PAKISTAN FLASH FLOODS by ctg14933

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									                                                                                          16 November 2002
PAKISTAN FLASH FLOODS
Information Bulletin N° 2/02


Disaster Relief Emergency Fund (DREF) Allocated: CHF 55,500

This Bulletin is for information only. It focuses on the relief support provided by the Pakistan Red
Crescent Society (PRCS) to the worst-affected victims of the horrendous flash floods, that struck
Pakistan twice over the last two years; the first one in the summer of 2001 and the second, more
recently, in August 2002. Assistance was given to over 9,000 beneficiaries. Funds for the operation
were initially provided by the Federation Secretariat from the DREF fund and were subsequently
reimbursed in full by the Swiss Red Cross. The Federation is not seeking any additional funding or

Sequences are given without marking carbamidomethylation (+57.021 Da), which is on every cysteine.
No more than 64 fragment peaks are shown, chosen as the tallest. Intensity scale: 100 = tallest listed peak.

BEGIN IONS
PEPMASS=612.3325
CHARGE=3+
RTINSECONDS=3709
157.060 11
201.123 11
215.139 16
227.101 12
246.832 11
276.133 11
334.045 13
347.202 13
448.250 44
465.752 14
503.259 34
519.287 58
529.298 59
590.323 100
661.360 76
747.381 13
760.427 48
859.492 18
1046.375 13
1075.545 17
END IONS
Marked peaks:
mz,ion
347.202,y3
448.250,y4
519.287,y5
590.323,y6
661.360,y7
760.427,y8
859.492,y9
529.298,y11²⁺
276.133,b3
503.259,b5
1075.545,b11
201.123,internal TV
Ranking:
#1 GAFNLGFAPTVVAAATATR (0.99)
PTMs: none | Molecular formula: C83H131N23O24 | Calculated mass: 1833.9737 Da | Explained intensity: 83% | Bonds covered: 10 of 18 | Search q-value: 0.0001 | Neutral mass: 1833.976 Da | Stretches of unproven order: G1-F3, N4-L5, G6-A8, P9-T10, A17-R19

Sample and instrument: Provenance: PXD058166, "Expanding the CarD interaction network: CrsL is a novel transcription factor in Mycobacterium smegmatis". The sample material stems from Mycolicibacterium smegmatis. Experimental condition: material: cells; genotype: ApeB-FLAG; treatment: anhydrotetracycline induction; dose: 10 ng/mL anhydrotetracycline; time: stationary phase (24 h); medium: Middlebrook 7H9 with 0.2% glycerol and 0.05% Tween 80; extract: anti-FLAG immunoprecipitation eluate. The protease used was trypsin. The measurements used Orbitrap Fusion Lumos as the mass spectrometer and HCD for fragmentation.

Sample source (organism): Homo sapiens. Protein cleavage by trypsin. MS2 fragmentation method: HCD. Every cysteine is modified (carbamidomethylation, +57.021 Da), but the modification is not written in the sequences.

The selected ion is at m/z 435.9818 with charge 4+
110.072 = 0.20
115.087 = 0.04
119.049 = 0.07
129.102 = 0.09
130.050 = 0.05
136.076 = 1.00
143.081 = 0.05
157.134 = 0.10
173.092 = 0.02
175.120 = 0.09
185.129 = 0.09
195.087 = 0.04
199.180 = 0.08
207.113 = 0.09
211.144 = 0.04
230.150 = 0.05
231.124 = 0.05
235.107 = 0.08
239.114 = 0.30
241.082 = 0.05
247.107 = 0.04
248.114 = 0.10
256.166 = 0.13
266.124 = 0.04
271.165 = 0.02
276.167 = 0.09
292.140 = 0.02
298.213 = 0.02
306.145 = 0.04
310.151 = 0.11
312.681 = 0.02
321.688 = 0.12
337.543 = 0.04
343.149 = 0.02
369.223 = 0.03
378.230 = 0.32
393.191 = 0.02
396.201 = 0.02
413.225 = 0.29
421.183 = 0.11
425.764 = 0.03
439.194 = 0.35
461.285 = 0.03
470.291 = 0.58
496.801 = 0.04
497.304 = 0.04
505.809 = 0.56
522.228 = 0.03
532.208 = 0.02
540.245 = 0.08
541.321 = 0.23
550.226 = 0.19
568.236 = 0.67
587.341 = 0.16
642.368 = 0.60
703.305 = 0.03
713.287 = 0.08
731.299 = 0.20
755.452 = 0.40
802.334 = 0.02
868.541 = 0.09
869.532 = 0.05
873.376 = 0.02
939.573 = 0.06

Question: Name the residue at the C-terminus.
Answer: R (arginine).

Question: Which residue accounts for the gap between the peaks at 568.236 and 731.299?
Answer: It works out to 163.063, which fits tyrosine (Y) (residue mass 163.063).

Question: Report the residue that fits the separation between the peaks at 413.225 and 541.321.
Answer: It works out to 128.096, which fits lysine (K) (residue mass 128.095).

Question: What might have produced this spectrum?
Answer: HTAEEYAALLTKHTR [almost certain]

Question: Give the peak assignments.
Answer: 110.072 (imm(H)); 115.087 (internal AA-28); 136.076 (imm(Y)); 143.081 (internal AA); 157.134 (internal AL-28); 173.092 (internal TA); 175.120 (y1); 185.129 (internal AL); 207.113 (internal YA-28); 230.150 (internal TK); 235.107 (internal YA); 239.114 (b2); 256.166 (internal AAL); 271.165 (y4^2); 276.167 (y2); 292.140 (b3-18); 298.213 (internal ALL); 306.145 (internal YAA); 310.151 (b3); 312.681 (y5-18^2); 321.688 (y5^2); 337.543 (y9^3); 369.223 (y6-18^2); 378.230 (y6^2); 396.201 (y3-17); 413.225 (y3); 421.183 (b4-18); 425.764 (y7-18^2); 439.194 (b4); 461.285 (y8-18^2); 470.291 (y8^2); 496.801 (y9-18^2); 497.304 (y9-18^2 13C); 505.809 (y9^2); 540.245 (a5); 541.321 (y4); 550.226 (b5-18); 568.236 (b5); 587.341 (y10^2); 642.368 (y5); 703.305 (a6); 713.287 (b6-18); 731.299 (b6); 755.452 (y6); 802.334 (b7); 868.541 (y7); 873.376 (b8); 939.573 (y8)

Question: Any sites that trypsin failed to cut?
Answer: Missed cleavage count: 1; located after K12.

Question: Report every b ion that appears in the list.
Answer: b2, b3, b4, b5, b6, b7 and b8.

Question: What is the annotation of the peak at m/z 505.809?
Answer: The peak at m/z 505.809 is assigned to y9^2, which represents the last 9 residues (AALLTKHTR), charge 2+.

other assistance from donors for this operation at this time.

The Situation
       More than 230 people were killed in Pakistan after the heaviest rains for 100 years caused flash floods in
       the country’s twin cities of Islamabad and Rawalpindi, and neighbouring areas in Punjab and North West
       Frontier Province (NWFP) in the summer of the year 2001. In Islamabad alone, there was 620 mm of
       rainfall on 23 July 2001. While the better equipped and well planned capital city had comparatively little
       damage, Rawalpindi - a city 25 km north of Islamabad - was brought to its knees by 170 mm of rainfall.

       Several people drowned in the main street of Rawalpindi and the whole village of Dadar was washed
       away in the worst affected district of Mansehra in the NWFP, 80 km north of Islamabad. Built on a dried
       up river bed, the village was hit by a torrent of water 30 foot (9 metres) high. Huge rocks and trees
       carried along by the raging water, knocked down all its path, destroying the village, killing 170 people and
       injuring many more. Generally in rural areas houses are traditionally built of mud and are particularly
       vulnerable to such extreme weather.

       In Rawalpindi, business losses in one main bazaar area ran to billions of rupees. Stock damage was
       particularly heavy because many stores were in the basement. Throughout the city, 5,000 houses were
       damaged and more than 1,000 cattle lost.